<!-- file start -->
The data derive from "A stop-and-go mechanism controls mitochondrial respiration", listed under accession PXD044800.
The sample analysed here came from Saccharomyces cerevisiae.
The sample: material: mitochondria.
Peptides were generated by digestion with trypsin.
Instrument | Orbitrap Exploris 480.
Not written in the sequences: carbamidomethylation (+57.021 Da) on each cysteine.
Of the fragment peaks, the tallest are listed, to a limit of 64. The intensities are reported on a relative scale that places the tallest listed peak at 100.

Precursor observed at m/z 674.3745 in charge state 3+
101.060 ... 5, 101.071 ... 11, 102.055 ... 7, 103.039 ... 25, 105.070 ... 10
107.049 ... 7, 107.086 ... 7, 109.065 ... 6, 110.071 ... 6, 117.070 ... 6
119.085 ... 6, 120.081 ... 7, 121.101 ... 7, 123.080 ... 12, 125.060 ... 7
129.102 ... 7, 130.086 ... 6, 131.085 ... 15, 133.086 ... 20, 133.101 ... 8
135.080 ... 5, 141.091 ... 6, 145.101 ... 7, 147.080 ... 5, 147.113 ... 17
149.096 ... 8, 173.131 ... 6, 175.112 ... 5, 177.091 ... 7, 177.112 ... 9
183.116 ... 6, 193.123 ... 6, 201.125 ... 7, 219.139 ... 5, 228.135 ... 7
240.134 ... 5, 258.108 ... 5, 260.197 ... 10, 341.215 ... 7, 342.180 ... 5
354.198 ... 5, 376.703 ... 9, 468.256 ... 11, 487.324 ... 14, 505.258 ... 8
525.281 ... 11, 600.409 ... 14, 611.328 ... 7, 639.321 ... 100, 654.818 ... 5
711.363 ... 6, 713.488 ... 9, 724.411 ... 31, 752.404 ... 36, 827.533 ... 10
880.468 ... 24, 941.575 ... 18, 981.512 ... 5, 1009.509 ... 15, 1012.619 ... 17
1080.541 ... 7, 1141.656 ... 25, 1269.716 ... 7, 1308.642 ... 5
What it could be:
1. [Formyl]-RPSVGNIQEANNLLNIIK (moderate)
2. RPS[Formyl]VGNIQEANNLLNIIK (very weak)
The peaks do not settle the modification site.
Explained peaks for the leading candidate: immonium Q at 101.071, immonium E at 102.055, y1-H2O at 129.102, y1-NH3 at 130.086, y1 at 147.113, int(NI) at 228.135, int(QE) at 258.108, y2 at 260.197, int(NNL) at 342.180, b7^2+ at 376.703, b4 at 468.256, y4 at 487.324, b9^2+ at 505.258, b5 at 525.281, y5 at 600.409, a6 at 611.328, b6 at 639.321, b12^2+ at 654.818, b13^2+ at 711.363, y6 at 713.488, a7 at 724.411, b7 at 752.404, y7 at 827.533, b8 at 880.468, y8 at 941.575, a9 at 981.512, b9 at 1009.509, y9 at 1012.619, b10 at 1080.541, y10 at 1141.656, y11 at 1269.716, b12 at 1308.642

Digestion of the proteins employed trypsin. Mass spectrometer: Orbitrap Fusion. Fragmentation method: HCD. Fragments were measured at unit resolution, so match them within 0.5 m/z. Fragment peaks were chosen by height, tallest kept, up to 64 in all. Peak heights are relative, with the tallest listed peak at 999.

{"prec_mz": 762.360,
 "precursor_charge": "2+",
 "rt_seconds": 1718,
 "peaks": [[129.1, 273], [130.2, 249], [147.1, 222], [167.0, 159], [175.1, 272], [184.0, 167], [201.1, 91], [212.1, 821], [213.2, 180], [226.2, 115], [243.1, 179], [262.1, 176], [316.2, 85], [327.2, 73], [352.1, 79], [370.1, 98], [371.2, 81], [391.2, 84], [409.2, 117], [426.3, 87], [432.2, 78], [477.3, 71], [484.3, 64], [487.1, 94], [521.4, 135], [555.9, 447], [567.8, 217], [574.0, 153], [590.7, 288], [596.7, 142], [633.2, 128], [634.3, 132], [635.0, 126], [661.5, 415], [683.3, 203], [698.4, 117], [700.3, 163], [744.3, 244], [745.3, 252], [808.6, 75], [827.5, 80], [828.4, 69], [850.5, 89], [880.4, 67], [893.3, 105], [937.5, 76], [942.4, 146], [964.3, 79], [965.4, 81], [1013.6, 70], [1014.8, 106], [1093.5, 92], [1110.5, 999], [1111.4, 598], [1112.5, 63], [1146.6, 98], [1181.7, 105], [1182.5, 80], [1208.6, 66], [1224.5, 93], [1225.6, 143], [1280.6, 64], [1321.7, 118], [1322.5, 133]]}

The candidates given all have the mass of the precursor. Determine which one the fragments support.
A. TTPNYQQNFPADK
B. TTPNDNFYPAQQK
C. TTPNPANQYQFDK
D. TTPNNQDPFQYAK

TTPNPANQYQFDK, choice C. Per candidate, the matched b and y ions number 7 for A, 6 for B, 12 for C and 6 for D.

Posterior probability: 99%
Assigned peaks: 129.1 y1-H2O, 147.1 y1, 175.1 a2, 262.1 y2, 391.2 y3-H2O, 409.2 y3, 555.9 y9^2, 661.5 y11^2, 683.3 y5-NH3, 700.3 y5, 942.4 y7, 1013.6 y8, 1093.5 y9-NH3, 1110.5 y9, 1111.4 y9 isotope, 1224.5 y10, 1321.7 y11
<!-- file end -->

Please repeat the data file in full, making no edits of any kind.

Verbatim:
The data derive from "A stop-and-go mechanism controls mitochondrial respiration", listed under accession PXD044800.
The sample analysed here came from Saccharomyces cerevisiae.
The sample: material: mitochondria.
Peptides were generated by digestion with trypsin.
Instrument | Orbitrap Exploris 480.
Not written in the sequences: carbamidomethylation (+57.021 Da) on each cysteine.
Of the fragment peaks, the tallest are listed, to a limit of 64. The intensities are reported on a relative scale that places the tallest listed peak at 100.

Precursor observed at m/z 674.3745 in charge state 3+
101.060 ... 5, 101.071 ... 11, 102.055 ... 7, 103.039 ... 25, 105.070 ... 10
107.049 ... 7, 107.086 ... 7, 109.065 ... 6, 110.071 ... 6, 117.070 ... 6
119.085 ... 6, 120.081 ... 7, 121.101 ... 7, 123.080 ... 12, 125.060 ... 7
129.102 ... 7, 130.086 ... 6, 131.085 ... 15, 133.086 ... 20, 133.101 ... 8
135.080 ... 5, 141.091 ... 6, 145.101 ... 7, 147.080 ... 5, 147.113 ... 17
149.096 ... 8, 173.131 ... 6, 175.112 ... 5, 177.091 ... 7, 177.112 ... 9
183.116 ... 6, 193.123 ... 6, 201.125 ... 7, 219.139 ... 5, 228.135 ... 7
240.134 ... 5, 258.108 ... 5, 260.197 ... 10, 341.215 ... 7, 342.180 ... 5
354.198 ... 5, 376.703 ... 9, 468.256 ... 11, 487.324 ... 14, 505.258 ... 8
525.281 ... 11, 600.409 ... 14, 611.328 ... 7, 639.321 ... 100, 654.818 ... 5
711.363 ... 6, 713.488 ... 9, 724.411 ... 31, 752.404 ... 36, 827.533 ... 10
880.468 ... 24, 941.575 ... 18, 981.512 ... 5, 1009.509 ... 15, 1012.619 ... 17
1080.541 ... 7, 1141.656 ... 25, 1269.716 ... 7, 1308.642 ... 5
What it could be:
1. [Formyl]-RPSVGNIQEANNLLNIIK (moderate)
2. RPS[Formyl]VGNIQEANNLLNIIK (very weak)
The peaks do not settle the modification site.
Explained peaks for the leading candidate: immonium Q at 101.071, immonium E at 102.055, y1-H2O at 129.102, y1-NH3 at 130.086, y1 at 147.113, int(NI) at 228.135, int(QE) at 258.108, y2 at 260.197, int(NNL) at 342.180, b7^2+ at 376.703, b4 at 468.256, y4 at 487.324, b9^2+ at 505.258, b5 at 525.281, y5 at 600.409, a6 at 611.328, b6 at 639.321, b12^2+ at 654.818, b13^2+ at 711.363, y6 at 713.488, a7 at 724.411, b7 at 752.404, y7 at 827.533, b8 at 880.468, y8 at 941.575, a9 at 981.512, b9 at 1009.509, y9 at 1012.619, b10 at 1080.541, y10 at 1141.656, y11 at 1269.716, b12 at 1308.642

Digestion of the proteins employed trypsin. Mass spectrometer: Orbitrap Fusion. Fragmentation method: HCD. Fragments were measured at unit resolution, so match them within 0.5 m/z. Fragment peaks were chosen by height, tallest kept, up to 64 in all. Peak heights are relative, with the tallest listed peak at 999.

{"prec_mz": 762.360,
 "precursor_charge": "2+",
 "rt_seconds": 1718,
 "peaks": [[129.1, 273], [130.2, 249], [147.1, 222], [167.0, 159], [175.1, 272], [184.0, 167], [201.1, 91], [212.1, 821], [213.2, 180], [226.2, 115], [243.1, 179], [262.1, 176], [316.2, 85], [327.2, 73], [352.1, 79], [370.1, 98], [371.2, 81], [391.2, 84], [409.2, 117], [426.3, 87], [432.2, 78], [477.3, 71], [484.3, 64], [487.1, 94], [521.4, 135], [555.9, 447], [567.8, 217], [574.0, 153], [590.7, 288], [596.7, 142], [633.2, 128], [634.3, 132], [635.0, 126], [661.5, 415], [683.3, 203], [698.4, 117], [700.3, 163], [744.3, 244], [745.3, 252], [808.6, 75], [827.5, 80], [828.4, 69], [850.5, 89], [880.4, 67], [893.3, 105], [937.5, 76], [942.4, 146], [964.3, 79], [965.4, 81], [1013.6, 70], [1014.8, 106], [1093.5, 92], [1110.5, 999], [1111.4, 598], [1112.5, 63], [1146.6, 98], [1181.7, 105], [1182.5, 80], [1208.6, 66], [1224.5, 93], [1225.6, 143], [1280.6, 64], [1321.7, 118], [1322.5, 133]]}

The candidates given all have the mass of the precursor. Determine which one the fragments support.
A. TTPNYQQNFPADK
B. TTPNDNFYPAQQK
C. TTPNPANQYQFDK
D. TTPNNQDPFQYAK

TTPNPANQYQFDK, choice C. Per candidate, the matched b and y ions number 7 for A, 6 for B, 12 for C and 6 for D.

Posterior probability: 99%
Assigned peaks: 129.1 y1-H2O, 147.1 y1, 175.1 a2, 262.1 y2, 391.2 y3-H2O, 409.2 y3, 555.9 y9^2, 661.5 y11^2, 683.3 y5-NH3, 700.3 y5, 942.4 y7, 1013.6 y8, 1093.5 y9-NH3, 1110.5 y9, 1111.4 y9 isotope, 1224.5 y10, 1321.7 y11